Name: Tanya Torres
Roots: Puerto Rican
Where do you live? El Barrio, NYC
Occupation: Artist, and college instructor
What are some of the causes you support? I am not really a part of any organized group, but as an artist, I try to support good causes in general – the cures for cancer and aids, and peace, are of particular importance to me.
As a survivor of cancer and a stem cell transplant, what is your opinion on stem cell research? I believe in science. Years ago, I would have died. But science has advanced enough to offer me the opportunity to be here and do the things I need to do, like care for my son and share with people my experience as a cancer survivor. Stem cells have the potential to save lives. I believe stem cell research is extremely important and should be allowed and funded.
Why is art important to you? I have been an artist since I was four years old, but art became really important when I became sick. At that time, art was the only resource I had for facing cancer. Through art I was able to overcome it. In moments of intense fear and anxiety, I painted and made books, or illustrated books, or wrote poems. Without these tools, I don’t think I could have been calm enough to survive.
What is your favorite method of expressing yourself? I love painting. I always knew I wanted to paint, but I did not have good teachers and so, I thought I couldn’t do it. One day, about a year before I found out I had cancer, I started and finished an oil painting. I gave up on listening to people’s opinions about my artwork and really allowed myself to play. But then I stopped again. After I found out I had cancer and had gone through the first treatment, I had other health problems caused by the chemotherapy depressing my immune system. Out of frustration and sadness, I started painting again. This time, I started feeling how the colors filled the emptiness and pain with joy, and I kept on doing more paintings. A few months later, I found out the cancer had returned, and I started a new painting called, The Four Daughters of Eve, which tells about the origins of humanity. I left it unfinished when I left to the hospital for the transplant. I didn’t know if I would finish it, but I did. It reminds me of survival — mine, and that of humans. Being able to finish that painting gave me great strength and joy, and I think my body responded to that desire to live and feel that way.
Which artists/writers have been an inspiration to you? Women artists in general, but Frida Kahlo was my real teacher. I studied her paintings and her life, and her style as a self-taught artist was an inspiration to abandon my doubts about painting. Also, as a child, I used to read and reread a poem by Julia de Burgos that my mother had put on the wall of the dining room. I am also inspired every day by the poetry and work of friends like Yarisa Colón, Raquel Z. Rivera, Verónica de Nadie, Prisionera, Sheila Candelario, and others without whom I could not have developed as an artist and writer.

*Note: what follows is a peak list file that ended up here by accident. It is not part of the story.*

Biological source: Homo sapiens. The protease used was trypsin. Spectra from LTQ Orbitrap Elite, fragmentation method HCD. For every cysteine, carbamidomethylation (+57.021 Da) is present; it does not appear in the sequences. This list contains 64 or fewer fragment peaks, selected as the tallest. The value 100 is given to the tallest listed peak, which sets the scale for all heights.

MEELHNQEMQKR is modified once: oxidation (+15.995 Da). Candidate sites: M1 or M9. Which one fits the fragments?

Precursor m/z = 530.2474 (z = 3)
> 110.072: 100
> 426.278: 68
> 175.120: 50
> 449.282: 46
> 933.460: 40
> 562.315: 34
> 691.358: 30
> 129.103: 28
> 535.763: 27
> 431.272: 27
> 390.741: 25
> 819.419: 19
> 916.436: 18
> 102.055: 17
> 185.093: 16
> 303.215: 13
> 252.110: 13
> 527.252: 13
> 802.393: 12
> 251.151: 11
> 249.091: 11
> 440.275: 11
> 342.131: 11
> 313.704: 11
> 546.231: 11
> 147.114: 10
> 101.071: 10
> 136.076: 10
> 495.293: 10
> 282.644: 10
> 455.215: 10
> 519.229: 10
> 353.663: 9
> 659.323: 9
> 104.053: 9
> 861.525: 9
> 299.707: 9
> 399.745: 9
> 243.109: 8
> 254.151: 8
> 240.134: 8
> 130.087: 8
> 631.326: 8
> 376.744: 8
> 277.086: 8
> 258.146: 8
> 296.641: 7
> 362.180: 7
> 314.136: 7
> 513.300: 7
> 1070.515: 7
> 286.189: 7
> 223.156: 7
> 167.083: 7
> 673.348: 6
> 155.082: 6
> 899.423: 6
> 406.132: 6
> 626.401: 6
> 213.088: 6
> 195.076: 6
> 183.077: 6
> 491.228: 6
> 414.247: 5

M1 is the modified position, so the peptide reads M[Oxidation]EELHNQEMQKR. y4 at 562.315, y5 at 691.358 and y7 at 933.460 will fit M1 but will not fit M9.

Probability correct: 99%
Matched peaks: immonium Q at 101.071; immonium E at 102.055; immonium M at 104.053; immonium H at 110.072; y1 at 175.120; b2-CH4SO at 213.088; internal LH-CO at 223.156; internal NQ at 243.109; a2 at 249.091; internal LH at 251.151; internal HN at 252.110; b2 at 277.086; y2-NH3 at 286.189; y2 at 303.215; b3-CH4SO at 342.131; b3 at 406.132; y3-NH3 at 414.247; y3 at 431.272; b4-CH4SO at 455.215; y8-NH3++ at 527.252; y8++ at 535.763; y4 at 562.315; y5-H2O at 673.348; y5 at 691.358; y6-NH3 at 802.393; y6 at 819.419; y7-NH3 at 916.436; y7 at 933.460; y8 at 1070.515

Tell us about the Children Without a Nationality project: The idea came about when I told a friend that I was going to exhibit the Battle Body pieces in Santo Domingo, Dominican Republic. She told me that she had recently found out that children born of Haitian parents in the Dominican Republic do not have the right to Dominican citizenship and live in the worst conditions. She had gone there to bring help and gifts to the children. Because my project deals with my experience with cancer, and I teach voluntary workshops as part of that project, I thought I would teach one for the children in Batey Palmarejo. My friend put me in touch with the women of Batey, and a lot of people sent money or volunteered to make it possible to bring the children art supplies and snacks. On August 12, a group of volunteers and I went to Batey to have a big, beautiful, and fun workshop. We gave watercolors to more than 250 children of different ages and they all painted. Many painted their flag -the Dominican flag.
What do you love about NYC? New York is the only place in the world where I feel free. I don’t need a car, I can dress any way I like, and have culture all over. I love that about New York.
What you hate? Cold!
Plans for the future: I would like to travel with my artwork and teach people about how creativity can improve their lives. It is important for me to tell my story, because I will always be grateful to the people who offered theirs when I faced fear and death. I know how important it is to know people do survive and that you too can survive. Above all, I want to see my son grow, continue to create art, and always remember the lessons learned by sharing and practicing them.
To see some of Tanya’s work go to her website: www.tanyatorres.com